By Janet Mason, cross-posted from On The Issues Magazine.

A hand in bandages with an IV on a hospital bed.

Photo: José Goulão / Flickr

As the Affordable Care Act worked its way through the courts in the past three years, I began to reflect on how it might have affected my own life and that of my mother, who died of cancer in 1994. The Supreme Court is reportedly due to issue its ruling on the constitutionality of the health care insurance reform (“Obamacare” to some) on June 28, 2012.I don’t know what the justices will decide, but I do know that people like me and my mother need a health care system we can believe in — something better than what is in place.

The medical system is mostly a profit-making structure that overlooks the most vulnerable sectors of our society — especially older women.

I was a witness to this when my mother was dying from fourth-stage cancer that had metastasized to her bones. She initially became aware of the cancer when she woke up with a crushing pain in her sternum. Her doctor at a health maintenance organization (HMO) diagnosed her with arthritis and suggested she take extra strength Tylenol. He refused to give a referral to a specialist.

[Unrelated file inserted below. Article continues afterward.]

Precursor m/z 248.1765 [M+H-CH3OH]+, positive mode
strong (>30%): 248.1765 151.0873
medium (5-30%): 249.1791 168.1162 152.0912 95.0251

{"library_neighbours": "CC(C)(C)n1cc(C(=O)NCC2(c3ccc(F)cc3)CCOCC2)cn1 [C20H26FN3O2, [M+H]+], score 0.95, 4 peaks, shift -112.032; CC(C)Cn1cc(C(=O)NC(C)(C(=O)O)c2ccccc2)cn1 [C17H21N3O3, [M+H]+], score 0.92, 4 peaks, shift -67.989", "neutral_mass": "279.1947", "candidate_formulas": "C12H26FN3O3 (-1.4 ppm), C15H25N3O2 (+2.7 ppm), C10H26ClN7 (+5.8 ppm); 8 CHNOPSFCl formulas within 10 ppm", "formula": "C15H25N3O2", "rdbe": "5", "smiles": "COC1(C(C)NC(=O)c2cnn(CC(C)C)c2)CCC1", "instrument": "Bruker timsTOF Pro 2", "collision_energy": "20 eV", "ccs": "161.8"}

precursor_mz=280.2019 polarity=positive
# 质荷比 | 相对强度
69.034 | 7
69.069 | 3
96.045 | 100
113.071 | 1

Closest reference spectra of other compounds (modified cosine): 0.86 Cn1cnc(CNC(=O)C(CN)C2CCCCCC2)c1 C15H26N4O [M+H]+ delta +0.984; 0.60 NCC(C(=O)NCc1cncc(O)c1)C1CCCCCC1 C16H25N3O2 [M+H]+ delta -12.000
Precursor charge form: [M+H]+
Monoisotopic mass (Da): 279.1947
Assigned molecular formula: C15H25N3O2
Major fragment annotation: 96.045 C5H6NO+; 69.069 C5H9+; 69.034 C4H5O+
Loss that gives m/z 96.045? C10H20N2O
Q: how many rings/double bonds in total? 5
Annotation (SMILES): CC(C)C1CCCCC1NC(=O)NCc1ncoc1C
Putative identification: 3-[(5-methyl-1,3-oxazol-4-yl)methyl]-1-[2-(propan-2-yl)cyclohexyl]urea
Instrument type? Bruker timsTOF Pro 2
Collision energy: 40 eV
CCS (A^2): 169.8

It’s often said that women become invisible after the age of 45. We also become invisible to the medical system. Older women are more likely to have complicated medical issues and are more likely to be low-income, having spent fewer years in the workforce because of raising children and caretaking elderly parents.

While there is much confusion over healthcare reform, the Patient Protection and Affordable Care Act offered relief – some already in effect that helps the elderly population. As of January 2011, Medicare provides no-cost screenings for cancer, diabetes and other chronic diseases. At the same time, the Affordable Care Act established a new Center for Medicare & Medicaid Innovation that tests better ways of delivering care to patients.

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